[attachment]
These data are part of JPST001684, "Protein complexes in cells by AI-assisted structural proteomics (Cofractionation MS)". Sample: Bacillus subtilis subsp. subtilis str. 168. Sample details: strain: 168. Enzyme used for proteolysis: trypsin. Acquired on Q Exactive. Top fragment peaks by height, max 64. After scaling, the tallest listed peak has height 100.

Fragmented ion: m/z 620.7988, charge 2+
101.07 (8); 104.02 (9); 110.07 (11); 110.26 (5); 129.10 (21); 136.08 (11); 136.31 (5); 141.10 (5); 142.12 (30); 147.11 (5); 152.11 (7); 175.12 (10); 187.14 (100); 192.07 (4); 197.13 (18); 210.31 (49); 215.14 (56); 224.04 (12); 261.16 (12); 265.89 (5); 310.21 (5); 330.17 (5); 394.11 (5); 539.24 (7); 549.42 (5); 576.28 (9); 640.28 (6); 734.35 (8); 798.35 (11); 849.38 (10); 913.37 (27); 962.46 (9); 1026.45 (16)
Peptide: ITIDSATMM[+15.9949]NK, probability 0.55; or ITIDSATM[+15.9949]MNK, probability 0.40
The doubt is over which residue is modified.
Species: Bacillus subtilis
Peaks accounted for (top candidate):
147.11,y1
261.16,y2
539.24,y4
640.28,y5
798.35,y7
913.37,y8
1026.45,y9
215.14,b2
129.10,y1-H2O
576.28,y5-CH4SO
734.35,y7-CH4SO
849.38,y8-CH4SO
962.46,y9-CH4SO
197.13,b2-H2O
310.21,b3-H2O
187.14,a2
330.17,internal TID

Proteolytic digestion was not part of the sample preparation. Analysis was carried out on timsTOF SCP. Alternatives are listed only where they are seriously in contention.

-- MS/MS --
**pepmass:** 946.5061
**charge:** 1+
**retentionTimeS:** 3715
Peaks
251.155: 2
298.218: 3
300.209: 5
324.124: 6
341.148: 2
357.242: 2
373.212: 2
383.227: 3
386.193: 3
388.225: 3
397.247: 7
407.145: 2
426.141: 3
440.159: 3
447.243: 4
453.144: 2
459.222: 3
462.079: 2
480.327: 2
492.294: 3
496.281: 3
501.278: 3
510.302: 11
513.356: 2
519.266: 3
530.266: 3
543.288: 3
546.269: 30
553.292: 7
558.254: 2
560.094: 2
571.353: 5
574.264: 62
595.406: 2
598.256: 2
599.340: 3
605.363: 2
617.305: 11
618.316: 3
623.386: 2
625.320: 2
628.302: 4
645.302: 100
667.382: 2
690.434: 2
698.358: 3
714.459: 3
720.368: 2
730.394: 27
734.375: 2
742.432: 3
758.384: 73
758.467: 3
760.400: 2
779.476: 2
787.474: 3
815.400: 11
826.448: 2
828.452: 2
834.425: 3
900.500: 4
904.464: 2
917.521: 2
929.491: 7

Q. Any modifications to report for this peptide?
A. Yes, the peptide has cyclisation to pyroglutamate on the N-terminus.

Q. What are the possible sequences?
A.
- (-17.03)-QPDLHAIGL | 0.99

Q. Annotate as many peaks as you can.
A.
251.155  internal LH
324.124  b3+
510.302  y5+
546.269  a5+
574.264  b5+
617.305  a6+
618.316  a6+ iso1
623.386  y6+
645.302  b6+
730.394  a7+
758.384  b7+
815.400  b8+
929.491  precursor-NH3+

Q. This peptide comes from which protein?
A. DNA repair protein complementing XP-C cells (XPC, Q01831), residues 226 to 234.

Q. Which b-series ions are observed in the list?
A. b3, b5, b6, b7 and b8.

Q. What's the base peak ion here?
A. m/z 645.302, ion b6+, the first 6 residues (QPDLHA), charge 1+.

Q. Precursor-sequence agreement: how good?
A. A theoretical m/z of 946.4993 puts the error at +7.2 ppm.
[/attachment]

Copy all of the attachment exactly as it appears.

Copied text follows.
These data are part of JPST001684, "Protein complexes in cells by AI-assisted structural proteomics (Cofractionation MS)". Sample: Bacillus subtilis subsp. subtilis str. 168. Sample details: strain: 168. Enzyme used for proteolysis: trypsin. Acquired on Q Exactive. Top fragment peaks by height, max 64. After scaling, the tallest listed peak has height 100.

Fragmented ion: m/z 620.7988, charge 2+
101.07 (8); 104.02 (9); 110.07 (11); 110.26 (5); 129.10 (21); 136.08 (11); 136.31 (5); 141.10 (5); 142.12 (30); 147.11 (5); 152.11 (7); 175.12 (10); 187.14 (100); 192.07 (4); 197.13 (18); 210.31 (49); 215.14 (56); 224.04 (12); 261.16 (12); 265.89 (5); 310.21 (5); 330.17 (5); 394.11 (5); 539.24 (7); 549.42 (5); 576.28 (9); 640.28 (6); 734.35 (8); 798.35 (11); 849.38 (10); 913.37 (27); 962.46 (9); 1026.45 (16)
Peptide: ITIDSATMM[+15.9949]NK, probability 0.55; or ITIDSATM[+15.9949]MNK, probability 0.40
The doubt is over which residue is modified.
Species: Bacillus subtilis
Peaks accounted for (top candidate):
147.11,y1
261.16,y2
539.24,y4
640.28,y5
798.35,y7
913.37,y8
1026.45,y9
215.14,b2
129.10,y1-H2O
576.28,y5-CH4SO
734.35,y7-CH4SO
849.38,y8-CH4SO
962.46,y9-CH4SO
197.13,b2-H2O
310.21,b3-H2O
187.14,a2
330.17,internal TID

Proteolytic digestion was not part of the sample preparation. Analysis was carried out on timsTOF SCP. Alternatives are listed only where they are seriously in contention.

-- MS/MS --
**pepmass:** 946.5061
**charge:** 1+
**retentionTimeS:** 3715
Peaks
251.155: 2
298.218: 3
300.209: 5
324.124: 6
341.148: 2
357.242: 2
373.212: 2
383.227: 3
386.193: 3
388.225: 3
397.247: 7
407.145: 2
426.141: 3
440.159: 3
447.243: 4
453.144: 2
459.222: 3
462.079: 2
480.327: 2
492.294: 3
496.281: 3
501.278: 3
510.302: 11
513.356: 2
519.266: 3
530.266: 3
543.288: 3
546.269: 30
553.292: 7
558.254: 2
560.094: 2
571.353: 5
574.264: 62
595.406: 2
598.256: 2
599.340: 3
605.363: 2
617.305: 11
618.316: 3
623.386: 2
625.320: 2
628.302: 4
645.302: 100
667.382: 2
690.434: 2
698.358: 3
714.459: 3
720.368: 2
730.394: 27
734.375: 2
742.432: 3
758.384: 73
758.467: 3
760.400: 2
779.476: 2
787.474: 3
815.400: 11
826.448: 2
828.452: 2
834.425: 3
900.500: 4
904.464: 2
917.521: 2
929.491: 7

Q. Any modifications to report for this peptide?
A. Yes, the peptide has cyclisation to pyroglutamate on the N-terminus.

Q. What are the possible sequences?
A.
- (-17.03)-QPDLHAIGL | 0.99

Q. Annotate as many peaks as you can.
A.
251.155  internal LH
324.124  b3+
510.302  y5+
546.269  a5+
574.264  b5+
617.305  a6+
618.316  a6+ iso1
623.386  y6+
645.302  b6+
730.394  a7+
758.384  b7+
815.400  b8+
929.491  precursor-NH3+

Q. This peptide comes from which protein?
A. DNA repair protein complementing XP-C cells (XPC, Q01831), residues 226 to 234.

Q. Which b-series ions are observed in the list?
A. b3, b5, b6, b7 and b8.

Q. What's the base peak ion here?
A. m/z 645.302, ion b6+, the first 6 residues (QPDLHA), charge 1+.

Q. Precursor-sequence agreement: how good?
A. A theoretical m/z of 946.4993 puts the error at +7.2 ppm.